Smaller players may not survive. “We do worry about regional plans, often single-state Blues plans, that don’t have access to the capital required to invest in the technology to work productively and successfully with providers in value-based care arrangements,” says Deloitte’s Scott.
At the same time, size isn’t everything. Local market scale generally trumps national scale in provider contract negotiations and collaborations, notes Scott. If a national plan doesn’t have a sizable share of a provider’s patient panel, their ability to influence medical practice may be limited.
“It’s that sort of scale that really matters when you’re trying to capture the attention and shape the behavior of physicians and hospitals,” says Scott. “What really matters is not that a health plan has 10 or 20 million covered lives across the country. If a regional plan has 300 of its members on Dr. Smith’s panel, and a national plan covers only 10, then Dr. Smith is more likely to make favorable arrangements with the regional plan.”
Providers compete as payers
Among the most significant new arrivals to the insurance marketplace are health systems that are starting their own health plans. Because new payment models have hospitals and provider groups taking on greater amounts of risk as time goes on, they will need many of the attributes of an insurer anyway, they figure, so they may as well take the leap.
During the first managed care revolution in the mid-1990s, hospitals and physician groups tried this strategy and, for the most part, it was a financial disaster. The risk-bearing groups of that era often did not have the data-analysis capabilities to manage risk.
Things will be different this time, analysts say, mostly because the big government payers (Medicare, Medicaid) are not just supporting pay-for-value models, but insisting on them. Information systems have also come a long way since then. Most hospitals and doctors have electronic medical records now, and it’s easier to hire or contract for data analysis. Some provider-sponsored plans carry out the risk management piece on their own, while others take the short cut of partnering with an insurer.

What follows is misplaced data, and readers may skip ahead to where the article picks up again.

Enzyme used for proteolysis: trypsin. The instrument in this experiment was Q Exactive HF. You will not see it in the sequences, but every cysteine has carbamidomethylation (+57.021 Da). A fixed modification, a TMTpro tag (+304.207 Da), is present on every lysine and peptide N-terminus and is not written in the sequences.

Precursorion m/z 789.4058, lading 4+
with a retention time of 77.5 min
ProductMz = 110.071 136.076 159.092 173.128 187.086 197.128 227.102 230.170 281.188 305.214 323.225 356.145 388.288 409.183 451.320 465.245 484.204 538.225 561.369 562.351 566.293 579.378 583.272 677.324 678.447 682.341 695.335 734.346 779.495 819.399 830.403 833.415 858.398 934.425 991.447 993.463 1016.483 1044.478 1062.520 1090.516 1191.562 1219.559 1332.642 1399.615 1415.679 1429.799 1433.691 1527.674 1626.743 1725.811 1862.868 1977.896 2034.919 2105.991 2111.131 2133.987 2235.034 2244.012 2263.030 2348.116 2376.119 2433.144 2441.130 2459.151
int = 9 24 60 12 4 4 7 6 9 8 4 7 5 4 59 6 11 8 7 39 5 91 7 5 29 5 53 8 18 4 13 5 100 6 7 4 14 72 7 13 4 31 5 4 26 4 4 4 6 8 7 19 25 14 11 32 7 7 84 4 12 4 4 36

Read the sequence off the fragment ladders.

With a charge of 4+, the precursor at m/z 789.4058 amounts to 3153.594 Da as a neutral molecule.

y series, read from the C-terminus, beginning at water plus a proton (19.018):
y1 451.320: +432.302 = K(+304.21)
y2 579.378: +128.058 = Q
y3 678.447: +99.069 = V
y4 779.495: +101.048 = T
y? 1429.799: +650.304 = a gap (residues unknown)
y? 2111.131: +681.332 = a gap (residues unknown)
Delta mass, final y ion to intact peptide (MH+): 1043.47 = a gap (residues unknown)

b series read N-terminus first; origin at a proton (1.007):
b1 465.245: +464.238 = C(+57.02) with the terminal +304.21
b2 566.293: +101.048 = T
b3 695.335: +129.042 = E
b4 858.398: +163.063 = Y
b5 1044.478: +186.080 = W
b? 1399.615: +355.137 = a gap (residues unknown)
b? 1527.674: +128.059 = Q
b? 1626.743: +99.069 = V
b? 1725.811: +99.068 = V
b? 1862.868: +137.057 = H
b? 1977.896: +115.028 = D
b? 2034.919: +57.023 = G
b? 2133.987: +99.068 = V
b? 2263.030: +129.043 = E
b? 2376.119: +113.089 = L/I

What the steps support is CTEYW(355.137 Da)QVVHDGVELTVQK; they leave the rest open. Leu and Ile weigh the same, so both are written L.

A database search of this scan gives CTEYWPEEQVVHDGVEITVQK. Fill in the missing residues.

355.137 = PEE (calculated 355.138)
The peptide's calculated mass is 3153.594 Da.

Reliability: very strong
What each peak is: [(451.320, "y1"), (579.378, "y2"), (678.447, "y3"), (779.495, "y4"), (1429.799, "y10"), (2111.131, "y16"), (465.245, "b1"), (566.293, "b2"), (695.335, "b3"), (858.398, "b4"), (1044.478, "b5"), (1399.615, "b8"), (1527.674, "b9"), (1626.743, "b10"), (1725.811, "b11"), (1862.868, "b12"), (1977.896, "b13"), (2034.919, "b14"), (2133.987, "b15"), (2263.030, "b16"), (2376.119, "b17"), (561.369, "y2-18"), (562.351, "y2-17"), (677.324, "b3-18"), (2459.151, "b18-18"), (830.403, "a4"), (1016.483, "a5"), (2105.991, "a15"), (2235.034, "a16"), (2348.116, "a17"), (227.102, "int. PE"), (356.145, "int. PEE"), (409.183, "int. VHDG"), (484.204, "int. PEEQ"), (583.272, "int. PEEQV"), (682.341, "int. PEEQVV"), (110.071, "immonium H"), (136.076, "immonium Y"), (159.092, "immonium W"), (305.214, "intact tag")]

It will be interesting to see how well provider-sponsored plans perform; analysts say there is a threshold number of members to keep premiums competitive—about 400,000 is a break-even point, says Keckley. According to a recent McKinsey report, some of the provider-sponsored plans that cross that threshold include HealthPartners in Minnesota, University of Pittsburgh Medical Center, Intermountain Healthcare, Henry Ford Health System, and Geisinger Health System. “They can operate successfully at scale in a region and don’t necessarily have to be a national plan,” Keckley says.
An important factor in health plan survival is managing provider networks. Provider-sponsored health plans may gain an advantage in the insurance game if state governments adopt strict standards for network adequacy, argues Keckley. Rules that require health plans to offer providers located relatively close to their members will foil strategies by the big insurers to narrow their networks and provide an advantage to health-system plans with wide provider networks.
Provider-sponsored plans have already made a big push in Medicare Advantage; about half the new plans that entered that market in the past five years and stuck with it are provider-sponsored, according to Carpenter. They are also in a good position to sell their prepackaged integrated delivery systems directly to employers, bypassing traditional insurance companies.
“Every substantial health system in the country will own and operate one or more health plans—that’s fairly certain,” says Keckley. Given that half of Medicare payments will be in value-based payment models in two years and 39 states are contracting Medicaid through managed care organizations, they may feel they have no choice, he says. “There’s kind of a loaded gun pointed at you right now. You can’t afford not to get on the train.”